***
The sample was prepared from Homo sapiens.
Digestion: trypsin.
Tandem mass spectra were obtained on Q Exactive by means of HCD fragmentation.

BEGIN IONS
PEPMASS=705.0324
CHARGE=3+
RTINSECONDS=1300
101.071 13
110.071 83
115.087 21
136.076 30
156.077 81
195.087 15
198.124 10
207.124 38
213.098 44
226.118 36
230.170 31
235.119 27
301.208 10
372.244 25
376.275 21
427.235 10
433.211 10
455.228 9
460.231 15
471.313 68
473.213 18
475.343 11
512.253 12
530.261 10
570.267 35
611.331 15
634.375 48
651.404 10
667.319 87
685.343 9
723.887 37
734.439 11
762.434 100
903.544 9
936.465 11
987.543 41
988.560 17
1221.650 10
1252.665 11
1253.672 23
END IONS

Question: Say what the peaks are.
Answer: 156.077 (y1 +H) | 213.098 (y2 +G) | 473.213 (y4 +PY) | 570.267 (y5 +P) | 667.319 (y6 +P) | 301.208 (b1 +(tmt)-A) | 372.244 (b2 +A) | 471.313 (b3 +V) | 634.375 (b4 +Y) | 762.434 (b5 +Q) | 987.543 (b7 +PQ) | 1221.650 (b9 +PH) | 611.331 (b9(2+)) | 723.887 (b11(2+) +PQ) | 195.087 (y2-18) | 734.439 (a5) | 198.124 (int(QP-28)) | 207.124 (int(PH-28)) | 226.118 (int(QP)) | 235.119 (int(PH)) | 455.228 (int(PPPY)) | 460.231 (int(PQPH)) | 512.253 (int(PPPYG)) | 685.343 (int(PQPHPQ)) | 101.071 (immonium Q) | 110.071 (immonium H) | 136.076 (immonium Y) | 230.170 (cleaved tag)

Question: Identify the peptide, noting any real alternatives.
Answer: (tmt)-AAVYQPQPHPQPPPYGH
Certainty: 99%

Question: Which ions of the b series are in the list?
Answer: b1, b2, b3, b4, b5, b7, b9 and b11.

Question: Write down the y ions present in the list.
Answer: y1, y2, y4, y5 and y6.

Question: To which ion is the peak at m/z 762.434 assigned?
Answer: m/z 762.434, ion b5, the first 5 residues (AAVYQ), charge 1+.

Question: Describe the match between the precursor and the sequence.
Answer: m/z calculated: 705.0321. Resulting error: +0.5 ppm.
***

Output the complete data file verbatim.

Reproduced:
The sample was prepared from Homo sapiens.
Digestion: trypsin.
Tandem mass spectra were obtained on Q Exactive by means of HCD fragmentation.

BEGIN IONS
PEPMASS=705.0324
CHARGE=3+
RTINSECONDS=1300
101.071 13
110.071 83
115.087 21
136.076 30
156.077 81
195.087 15
198.124 10
207.124 38
213.098 44
226.118 36
230.170 31
235.119 27
301.208 10
372.244 25
376.275 21
427.235 10
433.211 10
455.228 9
460.231 15
471.313 68
473.213 18
475.343 11
512.253 12
530.261 10
570.267 35
611.331 15
634.375 48
651.404 10
667.319 87
685.343 9
723.887 37
734.439 11
762.434 100
903.544 9
936.465 11
987.543 41
988.560 17
1221.650 10
1252.665 11
1253.672 23
END IONS

Question: Say what the peaks are.
Answer: 156.077 (y1 +H) | 213.098 (y2 +G) | 473.213 (y4 +PY) | 570.267 (y5 +P) | 667.319 (y6 +P) | 301.208 (b1 +(tmt)-A) | 372.244 (b2 +A) | 471.313 (b3 +V) | 634.375 (b4 +Y) | 762.434 (b5 +Q) | 987.543 (b7 +PQ) | 1221.650 (b9 +PH) | 611.331 (b9(2+)) | 723.887 (b11(2+) +PQ) | 195.087 (y2-18) | 734.439 (a5) | 198.124 (int(QP-28)) | 207.124 (int(PH-28)) | 226.118 (int(QP)) | 235.119 (int(PH)) | 455.228 (int(PPPY)) | 460.231 (int(PQPH)) | 512.253 (int(PPPYG)) | 685.343 (int(PQPHPQ)) | 101.071 (immonium Q) | 110.071 (immonium H) | 136.076 (immonium Y) | 230.170 (cleaved tag)

Question: Identify the peptide, noting any real alternatives.
Answer: (tmt)-AAVYQPQPHPQPPPYGH
Certainty: 99%

Question: Which ions of the b series are in the list?
Answer: b1, b2, b3, b4, b5, b7, b9 and b11.

Question: Write down the y ions present in the list.
Answer: y1, y2, y4, y5 and y6.

Question: To which ion is the peak at m/z 762.434 assigned?
Answer: m/z 762.434, ion b5, the first 5 residues (AAVYQ), charge 1+.

Question: Describe the match between the precursor and the sequence.
Answer: m/z calculated: 705.0321. Resulting error: +0.5 ppm.